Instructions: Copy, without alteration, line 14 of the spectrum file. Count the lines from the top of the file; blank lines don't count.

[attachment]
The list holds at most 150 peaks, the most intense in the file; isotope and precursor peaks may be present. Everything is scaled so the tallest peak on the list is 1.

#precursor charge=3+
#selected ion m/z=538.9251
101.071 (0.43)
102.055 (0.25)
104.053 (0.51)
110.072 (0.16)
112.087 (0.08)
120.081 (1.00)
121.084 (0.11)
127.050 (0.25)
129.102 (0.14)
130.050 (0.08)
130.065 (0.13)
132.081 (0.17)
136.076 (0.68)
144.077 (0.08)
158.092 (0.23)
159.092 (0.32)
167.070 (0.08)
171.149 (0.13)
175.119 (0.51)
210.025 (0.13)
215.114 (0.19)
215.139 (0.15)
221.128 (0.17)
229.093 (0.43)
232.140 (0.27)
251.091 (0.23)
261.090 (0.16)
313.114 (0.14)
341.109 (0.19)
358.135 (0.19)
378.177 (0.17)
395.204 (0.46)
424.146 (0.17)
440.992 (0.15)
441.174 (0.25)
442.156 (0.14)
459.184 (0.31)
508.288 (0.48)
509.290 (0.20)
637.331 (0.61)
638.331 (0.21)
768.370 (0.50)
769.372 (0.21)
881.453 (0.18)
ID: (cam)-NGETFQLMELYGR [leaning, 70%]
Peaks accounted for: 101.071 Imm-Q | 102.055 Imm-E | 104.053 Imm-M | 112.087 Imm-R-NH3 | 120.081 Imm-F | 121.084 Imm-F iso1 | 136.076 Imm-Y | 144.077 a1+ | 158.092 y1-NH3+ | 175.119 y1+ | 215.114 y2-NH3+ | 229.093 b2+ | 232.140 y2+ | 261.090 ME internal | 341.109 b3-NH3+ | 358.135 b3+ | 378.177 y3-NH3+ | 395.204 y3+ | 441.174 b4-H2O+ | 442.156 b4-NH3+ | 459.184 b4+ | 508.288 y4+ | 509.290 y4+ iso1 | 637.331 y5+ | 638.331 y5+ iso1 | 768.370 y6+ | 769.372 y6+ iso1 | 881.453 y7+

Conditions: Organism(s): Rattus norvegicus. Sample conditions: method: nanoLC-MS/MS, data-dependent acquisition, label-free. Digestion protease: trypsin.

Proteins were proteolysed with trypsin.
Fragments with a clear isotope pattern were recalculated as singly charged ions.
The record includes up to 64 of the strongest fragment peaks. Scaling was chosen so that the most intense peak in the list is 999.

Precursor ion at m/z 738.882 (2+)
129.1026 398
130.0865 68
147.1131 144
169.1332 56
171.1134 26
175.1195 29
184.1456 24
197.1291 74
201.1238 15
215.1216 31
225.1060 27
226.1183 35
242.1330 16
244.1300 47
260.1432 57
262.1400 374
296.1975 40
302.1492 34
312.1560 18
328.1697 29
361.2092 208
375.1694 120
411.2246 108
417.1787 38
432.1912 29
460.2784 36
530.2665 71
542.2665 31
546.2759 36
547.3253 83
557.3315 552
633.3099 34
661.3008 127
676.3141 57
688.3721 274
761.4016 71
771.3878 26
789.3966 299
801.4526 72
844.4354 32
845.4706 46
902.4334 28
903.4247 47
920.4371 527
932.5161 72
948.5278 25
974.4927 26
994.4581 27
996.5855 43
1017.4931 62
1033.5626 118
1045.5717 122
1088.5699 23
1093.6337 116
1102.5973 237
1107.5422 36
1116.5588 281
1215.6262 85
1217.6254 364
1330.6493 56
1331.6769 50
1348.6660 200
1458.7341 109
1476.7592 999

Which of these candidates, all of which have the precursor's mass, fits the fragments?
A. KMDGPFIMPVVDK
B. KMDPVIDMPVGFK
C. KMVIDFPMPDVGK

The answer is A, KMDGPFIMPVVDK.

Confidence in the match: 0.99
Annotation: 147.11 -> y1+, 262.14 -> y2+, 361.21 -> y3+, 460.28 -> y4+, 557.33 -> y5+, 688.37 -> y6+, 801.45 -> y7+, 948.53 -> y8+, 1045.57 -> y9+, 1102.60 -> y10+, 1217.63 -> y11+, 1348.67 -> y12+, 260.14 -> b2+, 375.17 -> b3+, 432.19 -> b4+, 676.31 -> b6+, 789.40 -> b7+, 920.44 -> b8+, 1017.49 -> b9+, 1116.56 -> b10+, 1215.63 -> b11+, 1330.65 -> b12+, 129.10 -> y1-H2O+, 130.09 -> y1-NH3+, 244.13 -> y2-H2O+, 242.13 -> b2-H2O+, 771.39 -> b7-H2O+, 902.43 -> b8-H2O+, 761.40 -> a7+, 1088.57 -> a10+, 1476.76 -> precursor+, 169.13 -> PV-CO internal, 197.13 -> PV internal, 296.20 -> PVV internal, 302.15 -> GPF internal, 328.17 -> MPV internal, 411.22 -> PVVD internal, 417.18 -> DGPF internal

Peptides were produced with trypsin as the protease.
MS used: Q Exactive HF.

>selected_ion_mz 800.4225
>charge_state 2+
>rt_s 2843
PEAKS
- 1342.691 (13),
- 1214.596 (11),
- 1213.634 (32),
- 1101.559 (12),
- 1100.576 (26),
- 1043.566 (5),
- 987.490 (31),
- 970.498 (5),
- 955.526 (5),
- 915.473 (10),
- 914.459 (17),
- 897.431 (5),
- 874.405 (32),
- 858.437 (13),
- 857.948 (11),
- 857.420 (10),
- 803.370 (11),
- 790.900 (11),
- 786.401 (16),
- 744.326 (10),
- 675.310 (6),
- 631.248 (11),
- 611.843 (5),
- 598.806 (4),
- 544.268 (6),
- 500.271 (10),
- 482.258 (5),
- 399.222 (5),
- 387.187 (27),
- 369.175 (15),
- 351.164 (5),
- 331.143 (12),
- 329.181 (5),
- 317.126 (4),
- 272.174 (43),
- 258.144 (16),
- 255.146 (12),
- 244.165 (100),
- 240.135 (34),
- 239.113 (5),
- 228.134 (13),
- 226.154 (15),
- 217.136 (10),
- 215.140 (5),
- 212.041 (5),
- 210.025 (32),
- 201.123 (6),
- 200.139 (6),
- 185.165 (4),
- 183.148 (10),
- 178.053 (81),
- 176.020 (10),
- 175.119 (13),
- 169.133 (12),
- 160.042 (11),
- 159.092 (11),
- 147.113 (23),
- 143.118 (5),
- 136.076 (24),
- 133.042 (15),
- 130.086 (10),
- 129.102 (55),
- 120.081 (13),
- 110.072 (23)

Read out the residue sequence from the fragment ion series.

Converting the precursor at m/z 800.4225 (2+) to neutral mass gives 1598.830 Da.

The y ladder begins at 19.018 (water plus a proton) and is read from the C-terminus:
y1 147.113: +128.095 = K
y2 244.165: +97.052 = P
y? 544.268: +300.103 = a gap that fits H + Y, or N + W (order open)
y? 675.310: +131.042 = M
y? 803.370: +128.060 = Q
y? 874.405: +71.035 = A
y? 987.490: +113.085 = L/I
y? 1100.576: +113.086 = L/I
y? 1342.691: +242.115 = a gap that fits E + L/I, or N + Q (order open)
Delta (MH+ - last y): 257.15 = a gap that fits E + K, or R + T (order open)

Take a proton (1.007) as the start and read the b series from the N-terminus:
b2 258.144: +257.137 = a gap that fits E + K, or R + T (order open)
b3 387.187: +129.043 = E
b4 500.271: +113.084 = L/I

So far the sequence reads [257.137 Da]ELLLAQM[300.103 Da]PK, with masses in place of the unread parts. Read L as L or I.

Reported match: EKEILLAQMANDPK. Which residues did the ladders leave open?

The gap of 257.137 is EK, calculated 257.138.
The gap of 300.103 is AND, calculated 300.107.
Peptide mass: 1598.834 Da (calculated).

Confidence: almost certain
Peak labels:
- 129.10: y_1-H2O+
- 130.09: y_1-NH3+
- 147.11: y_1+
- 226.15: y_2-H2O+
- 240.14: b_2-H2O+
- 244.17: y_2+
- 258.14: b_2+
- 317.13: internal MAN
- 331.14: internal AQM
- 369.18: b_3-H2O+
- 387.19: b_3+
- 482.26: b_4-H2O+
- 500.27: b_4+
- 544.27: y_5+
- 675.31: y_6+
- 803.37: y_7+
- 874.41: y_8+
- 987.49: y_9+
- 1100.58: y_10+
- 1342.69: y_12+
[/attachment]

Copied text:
130.065 (0.13)